Interruptions:
Freya Dooley

Freya Dooley, 'Ventriloquy for Radio' (2020). Image courtesy The Holden Gallery and Freya Dooley.

Writing is at the centre of Freya Dooley’s practice. These texts find form in readings, audio works, videos, scores, and publications. A recurring theme is the voice, particularly the displaced or supplanted voice. Previous works have dealt with the Greek myth of Echo, Julie Andrews losing her singing voice, and the lip sync scandal that befell Milli Vanilli. This interest is informed by feminist challenges regarding whose voice is heard and whose voice is silenced. In ‘Ventriloquy for Radio’ (2020) this concern returns in the form of a parrot.

I draw my curtains to block out the evening sun, which reflects off the TV screen. Next, I navigate to the livestream of Dooley’s new audio work, ‘Ventriloquy for Radio’. On screen there is another curtain, purple and bleeding a little light. This thin veil seems to separate audience from performer, public from private, external from internal. The curtain itself appears tactile, its folds reproduced via risograph; a form of echo.

Ticking, followed by voices. One sounds female, and is Dooley’s own: The Protagonist. Their voice is clear, though a little anxious. The other sounds male and elderly: The Parrot. This second voice is further away, perhaps in the next room. I’m reminded of my Grandad, making tea in the kitchen, a little too deaf to catch everything I say. The two voices embark upon a monologue-of-sorts, echoing fragments of each other’s speech, and delivering an interwoven account of the parrot’s arrival, gradual settling, mounting boredom, growing self-obsession, and abrupt death.

‘Ventriloquy for Radio’ is populated by instances of slippage. Between original and copy: it’s never fully clear whether The Parrot is echoing The Protagonist, or if it’s the other way around. Between fact and fiction: as with many of Dooley’s previous works, a poly-vocal account is peppered with autobiographical details – her parent’s really did run a pet shop. Then also between care and damage: on numerous occasions acts of maintenance slip over into instances of harm. The Protagonist notices a particularly thick eyebrow hair and plucks it, then another, and another. Soon, their brow is rendered bald, but the plucking doesn’t stop there. The Protagonist diligently digs out each fresh hair as it emerges from its follicle, leaving their brow bloody.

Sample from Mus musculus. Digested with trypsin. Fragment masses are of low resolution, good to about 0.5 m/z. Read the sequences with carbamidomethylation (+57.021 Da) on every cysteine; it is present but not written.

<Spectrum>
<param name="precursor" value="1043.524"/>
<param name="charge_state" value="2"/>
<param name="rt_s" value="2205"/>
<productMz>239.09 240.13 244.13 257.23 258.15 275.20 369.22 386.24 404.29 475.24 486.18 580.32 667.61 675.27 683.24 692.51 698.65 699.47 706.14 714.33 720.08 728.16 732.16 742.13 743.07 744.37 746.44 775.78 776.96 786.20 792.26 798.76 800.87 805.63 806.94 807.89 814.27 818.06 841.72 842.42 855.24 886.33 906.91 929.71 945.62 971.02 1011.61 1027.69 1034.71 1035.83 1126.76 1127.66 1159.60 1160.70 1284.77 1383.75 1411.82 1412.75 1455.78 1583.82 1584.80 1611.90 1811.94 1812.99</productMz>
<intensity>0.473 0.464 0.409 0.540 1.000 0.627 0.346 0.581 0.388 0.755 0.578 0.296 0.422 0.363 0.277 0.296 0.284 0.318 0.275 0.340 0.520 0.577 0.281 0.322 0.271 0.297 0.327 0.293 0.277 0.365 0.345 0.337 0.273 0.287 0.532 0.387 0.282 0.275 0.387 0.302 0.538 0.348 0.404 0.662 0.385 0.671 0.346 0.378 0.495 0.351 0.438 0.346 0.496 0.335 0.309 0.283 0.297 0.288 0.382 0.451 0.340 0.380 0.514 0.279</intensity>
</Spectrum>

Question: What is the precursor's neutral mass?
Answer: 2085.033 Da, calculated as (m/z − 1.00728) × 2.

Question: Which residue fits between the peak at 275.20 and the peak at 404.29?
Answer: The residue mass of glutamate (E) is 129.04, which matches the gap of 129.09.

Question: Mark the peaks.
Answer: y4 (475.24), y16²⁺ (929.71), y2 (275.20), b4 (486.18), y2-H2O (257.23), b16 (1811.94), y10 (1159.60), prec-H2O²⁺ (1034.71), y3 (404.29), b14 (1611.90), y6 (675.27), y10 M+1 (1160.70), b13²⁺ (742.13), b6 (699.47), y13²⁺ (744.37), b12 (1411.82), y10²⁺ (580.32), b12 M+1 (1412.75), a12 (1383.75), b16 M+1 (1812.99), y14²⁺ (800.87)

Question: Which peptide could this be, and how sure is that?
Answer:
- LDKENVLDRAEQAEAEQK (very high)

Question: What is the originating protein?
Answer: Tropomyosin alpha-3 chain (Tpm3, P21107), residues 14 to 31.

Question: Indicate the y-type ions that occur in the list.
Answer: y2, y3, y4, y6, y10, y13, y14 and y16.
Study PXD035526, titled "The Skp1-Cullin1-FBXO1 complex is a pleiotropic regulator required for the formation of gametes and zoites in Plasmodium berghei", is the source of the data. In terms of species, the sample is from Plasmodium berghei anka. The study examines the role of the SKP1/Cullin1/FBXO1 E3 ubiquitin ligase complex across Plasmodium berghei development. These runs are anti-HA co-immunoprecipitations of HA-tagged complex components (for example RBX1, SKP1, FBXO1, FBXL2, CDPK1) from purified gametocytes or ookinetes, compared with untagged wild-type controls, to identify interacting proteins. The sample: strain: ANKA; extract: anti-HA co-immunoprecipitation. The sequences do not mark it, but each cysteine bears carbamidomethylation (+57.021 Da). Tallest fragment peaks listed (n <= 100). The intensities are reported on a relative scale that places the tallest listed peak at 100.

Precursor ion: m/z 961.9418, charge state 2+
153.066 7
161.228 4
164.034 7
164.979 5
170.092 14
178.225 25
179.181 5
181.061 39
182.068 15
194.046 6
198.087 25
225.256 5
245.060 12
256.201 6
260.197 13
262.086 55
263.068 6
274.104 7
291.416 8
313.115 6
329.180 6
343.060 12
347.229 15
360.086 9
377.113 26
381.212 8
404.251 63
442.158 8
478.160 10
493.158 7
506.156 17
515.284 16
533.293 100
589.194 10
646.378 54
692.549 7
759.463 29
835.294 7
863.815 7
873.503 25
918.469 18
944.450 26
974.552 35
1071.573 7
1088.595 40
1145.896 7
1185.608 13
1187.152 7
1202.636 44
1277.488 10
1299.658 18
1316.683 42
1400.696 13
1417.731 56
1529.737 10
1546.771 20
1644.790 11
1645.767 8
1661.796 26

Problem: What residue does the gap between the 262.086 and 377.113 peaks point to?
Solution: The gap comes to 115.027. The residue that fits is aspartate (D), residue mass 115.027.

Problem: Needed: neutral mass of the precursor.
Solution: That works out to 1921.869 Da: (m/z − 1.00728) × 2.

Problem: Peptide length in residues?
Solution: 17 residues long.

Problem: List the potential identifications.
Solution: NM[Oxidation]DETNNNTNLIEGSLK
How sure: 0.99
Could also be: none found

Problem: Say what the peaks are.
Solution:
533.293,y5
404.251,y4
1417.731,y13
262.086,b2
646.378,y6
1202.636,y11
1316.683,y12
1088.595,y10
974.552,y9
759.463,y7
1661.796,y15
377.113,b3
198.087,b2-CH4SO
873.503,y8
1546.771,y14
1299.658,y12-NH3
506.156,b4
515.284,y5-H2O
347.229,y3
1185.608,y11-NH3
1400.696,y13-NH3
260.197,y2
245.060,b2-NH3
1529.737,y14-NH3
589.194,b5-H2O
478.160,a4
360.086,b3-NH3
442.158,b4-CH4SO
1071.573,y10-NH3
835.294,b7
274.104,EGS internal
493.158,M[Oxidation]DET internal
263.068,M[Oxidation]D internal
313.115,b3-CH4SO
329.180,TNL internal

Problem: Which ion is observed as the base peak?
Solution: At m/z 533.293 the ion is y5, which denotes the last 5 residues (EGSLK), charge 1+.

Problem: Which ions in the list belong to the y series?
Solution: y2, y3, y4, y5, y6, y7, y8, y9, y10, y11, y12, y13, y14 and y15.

I had my own maintenance mishap a few days ago. Whilst using a floss stick (they look like bird bones), the floss became stuck between my teeth. As I tried to coax it free, my gums began to bleed, and I had to cut it loose with scissors, carefully retracting my tongue from the cold metal blades. I don’t expect that The Protagonist and I are alone in our misadventures. Dooley’s domestic radio play was written during the first 8 weeks of the coronavirus lockdown. For many, this period of time has been characterised by great anxiety and paranoia. Dooley’s anxious maintainer could be trying to keep the global pandemic at bay by controlling whatever they can, vacuuming thoroughly and scrubbing their nails. I’ve been keeping it at bay with morning yoga, Terrace House binges, and overzealous flossing. We all have our ways of managing our feelings towards that which is utterly beyond our control; perhaps even beyond our comprehension.

In Max Porter’s novel, Grief is The Thing With Feathers, two young boys face the sudden loss of their mother. Their grieving father does his best to cope, and at this moment of despair they are visited by Crow, a creature who is simultaneously antagonist, trickster, healer, and babysitter. Porter writes, “Coleridge’s albatross, Poe’s raven, Hitchcock’s homicidal flock and Iñárritu’s costumed Birdman: Birds act as figures of prophecy, manifestations of trauma, voices of the superego. Above all, they are signs of trouble to come, or trouble already arrived.” In this way, Dooley’s Parrot feels like a feathered manifestation of anxiety at a time of global crisis, personal crisis, and every other crisis in-between.

At times ‘Ventriloquy for Radio’ folds in on itself, pointing to itself and pointing to the conditions under which it is being made. Not directly, but obliquely: “What does that have to do with anything?” asks The Parrot of The Protagonist. It sounds like a question that many people will be asking themselves at this moment, myself included. What does that have to do with anything? What does my role have to do with anything when people are dying preventable deaths in the hundreds of thousands? These are potent questions from a 16-minute radio play about a person and a parrot, although maybe I’m projecting.

‘Ventriloquy for Radio’ was commissioned as part of the ongoing Interruptions programme at The Holden Gallery, and broadcast digitally in response to the COVID-19 pandemic lockdown measures, 22 May 2020.

Chris Alton is an artist and curator based in Manchester.

‘Ventriloquy for Radio’ can be viewed on the Manchester School of Art YouTube channel, and a transcript of the work can be found here.

Published 10.06.2020 by James Schofield in Reviews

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